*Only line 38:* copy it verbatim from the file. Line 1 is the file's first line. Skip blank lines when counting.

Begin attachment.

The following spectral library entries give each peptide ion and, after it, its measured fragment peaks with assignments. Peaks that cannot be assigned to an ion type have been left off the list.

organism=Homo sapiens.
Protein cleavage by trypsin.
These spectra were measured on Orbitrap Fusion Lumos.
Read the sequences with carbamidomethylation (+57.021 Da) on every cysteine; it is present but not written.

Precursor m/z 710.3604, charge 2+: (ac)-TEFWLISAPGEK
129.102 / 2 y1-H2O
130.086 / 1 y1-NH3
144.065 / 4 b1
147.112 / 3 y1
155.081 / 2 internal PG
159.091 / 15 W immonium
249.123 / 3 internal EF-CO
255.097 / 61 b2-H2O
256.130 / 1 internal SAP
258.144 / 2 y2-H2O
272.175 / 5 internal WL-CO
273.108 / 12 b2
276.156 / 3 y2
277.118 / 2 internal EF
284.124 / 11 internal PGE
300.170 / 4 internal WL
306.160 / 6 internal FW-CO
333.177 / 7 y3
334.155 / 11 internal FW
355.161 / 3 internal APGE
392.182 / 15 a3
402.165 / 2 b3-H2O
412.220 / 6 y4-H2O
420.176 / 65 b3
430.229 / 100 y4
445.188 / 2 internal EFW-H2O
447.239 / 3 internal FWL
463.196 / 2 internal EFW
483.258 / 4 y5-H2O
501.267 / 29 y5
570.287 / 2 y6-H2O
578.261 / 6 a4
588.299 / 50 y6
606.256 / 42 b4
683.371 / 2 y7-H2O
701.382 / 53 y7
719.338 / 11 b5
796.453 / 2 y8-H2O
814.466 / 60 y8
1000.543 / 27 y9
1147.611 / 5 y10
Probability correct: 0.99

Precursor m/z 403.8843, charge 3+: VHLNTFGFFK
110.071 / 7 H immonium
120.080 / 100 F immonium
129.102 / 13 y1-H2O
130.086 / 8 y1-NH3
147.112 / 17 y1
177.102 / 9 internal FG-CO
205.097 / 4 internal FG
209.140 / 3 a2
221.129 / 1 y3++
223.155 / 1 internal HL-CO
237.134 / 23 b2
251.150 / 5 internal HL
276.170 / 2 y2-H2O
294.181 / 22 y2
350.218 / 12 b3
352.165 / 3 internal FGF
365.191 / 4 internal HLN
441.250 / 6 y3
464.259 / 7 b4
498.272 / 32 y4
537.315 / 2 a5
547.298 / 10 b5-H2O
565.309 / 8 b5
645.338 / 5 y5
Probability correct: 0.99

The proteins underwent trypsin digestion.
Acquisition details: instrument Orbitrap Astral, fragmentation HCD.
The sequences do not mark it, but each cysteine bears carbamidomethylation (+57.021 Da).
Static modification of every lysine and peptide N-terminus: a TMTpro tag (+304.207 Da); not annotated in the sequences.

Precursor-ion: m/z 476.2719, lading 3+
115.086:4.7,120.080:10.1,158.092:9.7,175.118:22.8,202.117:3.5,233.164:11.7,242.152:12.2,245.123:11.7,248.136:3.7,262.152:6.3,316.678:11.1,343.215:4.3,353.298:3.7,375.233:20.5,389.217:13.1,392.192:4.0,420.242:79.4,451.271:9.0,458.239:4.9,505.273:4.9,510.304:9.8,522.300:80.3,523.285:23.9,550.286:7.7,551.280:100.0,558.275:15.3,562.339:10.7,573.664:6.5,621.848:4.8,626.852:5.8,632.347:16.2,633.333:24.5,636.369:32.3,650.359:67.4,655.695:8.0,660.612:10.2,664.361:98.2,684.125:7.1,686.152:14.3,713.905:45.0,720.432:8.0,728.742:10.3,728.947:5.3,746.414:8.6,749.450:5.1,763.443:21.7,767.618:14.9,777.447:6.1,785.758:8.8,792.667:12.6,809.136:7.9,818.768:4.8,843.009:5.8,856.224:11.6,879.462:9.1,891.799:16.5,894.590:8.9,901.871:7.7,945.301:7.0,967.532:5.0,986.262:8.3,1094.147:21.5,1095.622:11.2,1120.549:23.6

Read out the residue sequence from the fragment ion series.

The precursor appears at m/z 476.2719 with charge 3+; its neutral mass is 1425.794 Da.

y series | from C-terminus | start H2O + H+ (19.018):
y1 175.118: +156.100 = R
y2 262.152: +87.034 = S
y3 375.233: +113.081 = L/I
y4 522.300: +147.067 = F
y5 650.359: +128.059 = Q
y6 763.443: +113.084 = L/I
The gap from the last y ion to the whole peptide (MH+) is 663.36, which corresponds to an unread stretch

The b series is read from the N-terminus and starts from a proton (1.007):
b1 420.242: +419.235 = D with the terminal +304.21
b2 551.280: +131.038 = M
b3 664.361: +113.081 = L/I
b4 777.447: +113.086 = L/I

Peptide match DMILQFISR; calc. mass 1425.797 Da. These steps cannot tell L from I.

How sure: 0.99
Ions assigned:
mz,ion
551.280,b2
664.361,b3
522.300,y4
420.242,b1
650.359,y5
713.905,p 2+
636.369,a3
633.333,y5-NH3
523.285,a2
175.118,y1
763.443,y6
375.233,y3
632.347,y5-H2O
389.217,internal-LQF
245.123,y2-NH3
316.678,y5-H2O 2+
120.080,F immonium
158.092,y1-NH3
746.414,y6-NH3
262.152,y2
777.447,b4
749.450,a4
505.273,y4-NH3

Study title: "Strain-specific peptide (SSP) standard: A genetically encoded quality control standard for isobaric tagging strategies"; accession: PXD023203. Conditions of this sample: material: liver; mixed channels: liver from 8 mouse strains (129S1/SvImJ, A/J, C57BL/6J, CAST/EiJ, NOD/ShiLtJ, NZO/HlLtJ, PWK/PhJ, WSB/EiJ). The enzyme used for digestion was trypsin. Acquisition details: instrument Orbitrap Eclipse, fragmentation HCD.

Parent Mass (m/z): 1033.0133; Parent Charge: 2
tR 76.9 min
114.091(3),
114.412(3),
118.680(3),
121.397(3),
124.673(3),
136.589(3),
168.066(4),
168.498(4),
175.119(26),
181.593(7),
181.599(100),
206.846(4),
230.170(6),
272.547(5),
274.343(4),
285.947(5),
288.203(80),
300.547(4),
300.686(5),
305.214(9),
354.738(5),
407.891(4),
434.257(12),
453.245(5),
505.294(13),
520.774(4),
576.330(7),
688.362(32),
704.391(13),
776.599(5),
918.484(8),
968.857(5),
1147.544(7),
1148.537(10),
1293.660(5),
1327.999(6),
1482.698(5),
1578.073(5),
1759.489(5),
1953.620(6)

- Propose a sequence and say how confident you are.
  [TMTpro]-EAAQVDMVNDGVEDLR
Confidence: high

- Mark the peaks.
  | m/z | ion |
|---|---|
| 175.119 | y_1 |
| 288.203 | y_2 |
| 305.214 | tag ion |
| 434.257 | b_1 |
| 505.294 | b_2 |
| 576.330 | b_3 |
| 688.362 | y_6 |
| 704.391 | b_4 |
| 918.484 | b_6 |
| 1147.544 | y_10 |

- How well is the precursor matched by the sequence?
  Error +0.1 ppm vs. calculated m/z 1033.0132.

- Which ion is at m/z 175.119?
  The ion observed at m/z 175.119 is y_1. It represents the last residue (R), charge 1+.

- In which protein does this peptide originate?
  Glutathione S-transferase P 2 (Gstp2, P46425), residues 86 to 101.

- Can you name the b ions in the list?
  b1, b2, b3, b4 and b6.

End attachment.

578.261 / 6 a4